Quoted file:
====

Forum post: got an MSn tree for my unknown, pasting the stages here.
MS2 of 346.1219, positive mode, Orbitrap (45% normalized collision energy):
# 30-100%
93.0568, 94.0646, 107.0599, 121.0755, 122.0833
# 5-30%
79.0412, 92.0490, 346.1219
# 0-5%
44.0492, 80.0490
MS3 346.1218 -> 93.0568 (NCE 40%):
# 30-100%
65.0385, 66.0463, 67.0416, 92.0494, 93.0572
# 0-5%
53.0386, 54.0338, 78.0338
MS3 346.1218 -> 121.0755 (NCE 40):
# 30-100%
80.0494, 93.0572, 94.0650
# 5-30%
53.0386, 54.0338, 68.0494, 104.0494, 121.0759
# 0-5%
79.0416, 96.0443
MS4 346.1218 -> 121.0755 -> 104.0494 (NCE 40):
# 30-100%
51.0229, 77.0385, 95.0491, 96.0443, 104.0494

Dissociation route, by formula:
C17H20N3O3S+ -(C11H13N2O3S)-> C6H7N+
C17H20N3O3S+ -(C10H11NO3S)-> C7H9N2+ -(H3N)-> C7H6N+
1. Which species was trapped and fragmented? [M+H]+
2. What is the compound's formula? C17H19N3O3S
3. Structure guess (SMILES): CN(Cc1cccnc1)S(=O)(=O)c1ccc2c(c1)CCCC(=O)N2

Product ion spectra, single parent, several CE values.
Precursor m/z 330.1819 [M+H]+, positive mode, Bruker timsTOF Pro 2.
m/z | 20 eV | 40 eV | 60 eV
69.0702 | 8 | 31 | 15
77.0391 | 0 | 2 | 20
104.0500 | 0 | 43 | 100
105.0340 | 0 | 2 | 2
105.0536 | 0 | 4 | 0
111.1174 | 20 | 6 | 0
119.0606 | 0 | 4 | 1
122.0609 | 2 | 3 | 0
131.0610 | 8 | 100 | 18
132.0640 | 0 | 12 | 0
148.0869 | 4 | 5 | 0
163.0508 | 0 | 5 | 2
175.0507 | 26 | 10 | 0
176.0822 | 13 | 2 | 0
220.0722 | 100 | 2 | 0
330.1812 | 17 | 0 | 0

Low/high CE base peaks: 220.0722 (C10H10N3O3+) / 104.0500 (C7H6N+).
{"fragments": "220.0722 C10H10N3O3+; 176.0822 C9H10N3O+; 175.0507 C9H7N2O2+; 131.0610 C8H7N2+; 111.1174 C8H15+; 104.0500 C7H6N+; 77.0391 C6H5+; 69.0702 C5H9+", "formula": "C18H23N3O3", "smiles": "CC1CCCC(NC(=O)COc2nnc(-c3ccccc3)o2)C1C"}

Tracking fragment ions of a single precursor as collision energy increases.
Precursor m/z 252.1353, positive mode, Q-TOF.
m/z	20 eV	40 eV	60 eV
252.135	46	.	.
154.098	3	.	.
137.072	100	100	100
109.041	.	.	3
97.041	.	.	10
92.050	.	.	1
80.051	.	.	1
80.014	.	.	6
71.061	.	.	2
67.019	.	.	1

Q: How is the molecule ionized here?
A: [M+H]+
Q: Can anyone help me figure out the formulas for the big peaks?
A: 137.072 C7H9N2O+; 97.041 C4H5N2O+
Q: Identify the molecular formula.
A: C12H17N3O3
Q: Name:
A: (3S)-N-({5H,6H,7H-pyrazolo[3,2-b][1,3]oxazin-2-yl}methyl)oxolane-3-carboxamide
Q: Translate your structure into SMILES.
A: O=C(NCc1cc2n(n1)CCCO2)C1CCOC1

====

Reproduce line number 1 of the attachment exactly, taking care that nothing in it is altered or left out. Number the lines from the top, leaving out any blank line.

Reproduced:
Forum post: got an MSn tree for my unknown, pasting the stages here.